• To Me You Seem Giant

To Me You Seem Giant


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978-1-988732-00-8 | 2017 September | 264 Pages


• Longlisted for the 2018 ReLit Awards!
• Finalist for the Trade Fiction Award at the 2018 Alberta Book Publishing Awards!

It’s 1994 and Pete Curtis is pretty much done with Thunder Bay, Ontario. He’s graduating high school and playing drums in a band that’s ready to hit the road. Even though his parents, teachers, and new girlfriend seem a little underwhelmed, Pete knows he’s on the verge of indie rock greatness.

Fast-forward ten years, Pete finds himself stuck teaching high school in the hometown he longed to escape, while his best friend and former bandmate is a bona fide rock star.

Greg Rhyno's debut novel is full of catchy hooks, compelling voices, and duelling time signatures. Told in two alternating decades, To Me You Seem Giant is a raucous and evocative story about trying to live in the present when you can’t escape your past.

“An engrossing and masterful debut, To Me You Seem Giant reads like a love letter: to the Canadian music scene, to the 1990s, and to the city of Thunder Bay.”
~ Amy Jones, author of We’re All in This Together

“Rhyno knows of what he writes: the fervor of indie rock adolescence, the convolutions of adulthood, and the heartache in plumbing the past. A poignant and truthful novel, delivered with grace and panache.”
~ Rob Benvie, musician and author of Maintenance

“For a novel that's a lot of fun, Rhyno's book is ultimately kind of uncool. Uncool in a good way, though. In the end, it's a love song to adulthood, about the journey from disorder to order, an acknowledgement that you can leave behind a lot of the bad of your youth and still bring all the good music with you.”
~ Andrew Hood, Bookshelf

To Me You Seem Giant is a smartly observed journey about how to move forward.”
~ Michael Sobota, The Chronicle-Journal

“A brooding tenor—combined with a lifelong love for music that manifests itself in new ways as he ages—lends Pete’s character a believable continuity.”
~ Becky Robertson, Quill & Quire

To Me You Seem Giant is ultimately a touching and hopeful reminder of the need to confront the demons of your past in order to move on.”
~ Alexander Kosoris, The Walleye

“Underneath the layers of rock and roll is a compelling tale of lost loves, backstabbing bandmates and wondering where it all went wrong.”
~ Steven Sandor, Avenue Edmonton

“... a truly Canadian story that I think anyone who came of age in the 90s will really enjoy.”
~ Worn Pages and Ink Blog

“Rhyno mixes in enough wit and self-deprecation with the troubles of youth and ennui of adulthood to make the story freshly entertaining, and the encyclopedic list of 1990s-era cultural artefacts provides a warm nostalgia for anyone who grew up in that unique historical moment.”
~ William Best, Canadian Literature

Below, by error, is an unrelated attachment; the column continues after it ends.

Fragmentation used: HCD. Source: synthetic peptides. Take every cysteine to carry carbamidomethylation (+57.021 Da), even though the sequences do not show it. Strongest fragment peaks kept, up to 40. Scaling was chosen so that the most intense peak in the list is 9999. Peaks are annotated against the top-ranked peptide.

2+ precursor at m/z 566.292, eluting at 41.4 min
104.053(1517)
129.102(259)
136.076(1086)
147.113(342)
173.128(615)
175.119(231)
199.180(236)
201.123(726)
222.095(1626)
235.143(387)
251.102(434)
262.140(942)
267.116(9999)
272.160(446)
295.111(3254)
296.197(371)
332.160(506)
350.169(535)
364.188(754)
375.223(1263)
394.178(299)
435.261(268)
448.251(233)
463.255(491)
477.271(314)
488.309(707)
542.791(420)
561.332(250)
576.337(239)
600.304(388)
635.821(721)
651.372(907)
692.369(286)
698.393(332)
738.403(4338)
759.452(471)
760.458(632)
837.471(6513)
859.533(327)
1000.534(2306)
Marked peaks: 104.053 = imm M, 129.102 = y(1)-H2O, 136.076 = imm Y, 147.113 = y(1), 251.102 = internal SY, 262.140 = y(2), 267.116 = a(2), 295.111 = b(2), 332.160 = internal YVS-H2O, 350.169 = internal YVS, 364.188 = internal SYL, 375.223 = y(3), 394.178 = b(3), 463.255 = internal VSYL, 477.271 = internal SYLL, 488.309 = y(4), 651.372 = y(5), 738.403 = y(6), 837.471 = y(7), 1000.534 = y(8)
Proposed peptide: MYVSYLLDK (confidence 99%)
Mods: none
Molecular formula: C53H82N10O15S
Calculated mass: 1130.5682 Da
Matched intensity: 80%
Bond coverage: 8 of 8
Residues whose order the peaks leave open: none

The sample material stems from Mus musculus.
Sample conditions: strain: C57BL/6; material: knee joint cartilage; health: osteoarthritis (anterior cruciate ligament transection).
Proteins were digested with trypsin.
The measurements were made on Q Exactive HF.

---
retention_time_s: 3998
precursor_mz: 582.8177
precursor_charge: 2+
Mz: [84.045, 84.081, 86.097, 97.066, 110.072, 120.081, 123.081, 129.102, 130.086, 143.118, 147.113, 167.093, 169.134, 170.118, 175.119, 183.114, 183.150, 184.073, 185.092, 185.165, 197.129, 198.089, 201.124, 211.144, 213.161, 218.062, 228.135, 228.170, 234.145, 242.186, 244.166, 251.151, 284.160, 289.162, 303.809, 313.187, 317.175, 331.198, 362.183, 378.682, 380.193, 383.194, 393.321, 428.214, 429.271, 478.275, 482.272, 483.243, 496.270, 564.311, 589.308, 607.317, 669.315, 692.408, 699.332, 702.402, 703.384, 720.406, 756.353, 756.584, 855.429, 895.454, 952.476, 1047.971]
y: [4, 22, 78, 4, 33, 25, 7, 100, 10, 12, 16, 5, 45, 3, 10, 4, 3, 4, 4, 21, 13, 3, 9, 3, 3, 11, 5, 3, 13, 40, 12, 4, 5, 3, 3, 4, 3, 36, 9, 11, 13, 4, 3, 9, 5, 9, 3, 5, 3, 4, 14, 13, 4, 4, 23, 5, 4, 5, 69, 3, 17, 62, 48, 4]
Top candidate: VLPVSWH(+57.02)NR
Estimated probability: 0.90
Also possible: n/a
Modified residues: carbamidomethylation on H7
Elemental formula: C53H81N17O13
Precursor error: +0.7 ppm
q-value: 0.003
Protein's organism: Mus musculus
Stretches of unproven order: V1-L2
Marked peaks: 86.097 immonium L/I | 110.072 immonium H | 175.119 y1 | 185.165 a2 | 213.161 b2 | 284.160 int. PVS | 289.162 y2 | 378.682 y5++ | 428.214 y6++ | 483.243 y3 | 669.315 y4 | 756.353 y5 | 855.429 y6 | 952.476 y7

“... each character was drawn so empathetically I felt like they were friends of mine by the end of the book; I was sad to close the last page on them.”
~ Anne Logan, I've Read This

By the time I get up on the roof, Soda’s already polished off two bottles of Crystal and he’s working on his third. I don’t actually need to see him to know this. While I worked my way from the dumpster lid to the first-floor addition to the terrifying second-floor lintel, I could hear the empties completing their journey to the teachers’ parking lot. Mortality Reminders, Soda calls them.

He doesn’t turn around when I find him. Instead, he slides another bottle out of the case, twists off the cap, and sets it beside him. It stands at attention while Soda dangles his feet over the edge and tries to light a smoke behind the shield of his jeans jacket. I get a wave of vertigo just watching. I keep a safe distance and reach down for the beer.

“Sodapop,” I say.

“Ponyboy,” he mumbles, cigarette bouncing up and down.

Up this high, there’s a sting in the air and it doesn’t feel like summer anymore. I guess in about a week it won’t be. I tuck my hair behind my ears but a few mutinous strands escape and flap in my face. For a minute or so, we drink in silence and survey the view. Down and to the east I can make out the aging chain-link fence that circles the student parking lot across the street. It’s empty except for Trevor Shewchuck’s Fiesta, which rotted there all summer because he’s too cheap to have it towed, and because there’s no one left at school to care. Beyond that, the city becomes a dotting of streetlights, the red-brown roofs of bungalows and wartime houses, and the unfathomable blackness of the lake.

You know that song Neil Young sings about a town in North Ontario and how all his changes happened there? I always wanted that song to be about Thunder Bay, but it’s not. Thunder Bay isn’t the kind of place you write a song about.

“I can’t wait to get out of here,” I say.

I know it sounds a little rehearsed, like the kind of thing people say standing on rooftops in movies, but it’s the truth. Soda nods. He doesn’t say anything.

The Tragically Hip - “Looking for a Place to Happen
Sloan - “The Rest of My Life
Hayden - “In September
Joel Plaskett Emergency - “Come On, Teacher
Thrush Hermit - “French Inhale
Broken Social Scene - “Almost Crimes
Superfriendz - “Rescue Us from Boredom
The New Pornographers - “The Laws Have Changed
Killjoys - “Today I Hate Everyone
Sam Roberts - “Where Have All the Good People Gone?
Odds - “It Falls Apart
Metric - “Combat Baby
Lowest of the Low - “Salesmen, Cheats, and Liars
Death from Above 1979 - “Romantic Rights
Zumpano - “The Party Rages On
Constantines - “Nighttime/Anytime (It's Alright)
Sloan - “Worried Now
Arcade Fire - “Rebellion (Lies)
The Gandharvas - “The First Day of Spring
Feist - “Let It Die
Eric's Trip - “June
Jim Guthrie - “Time is a Force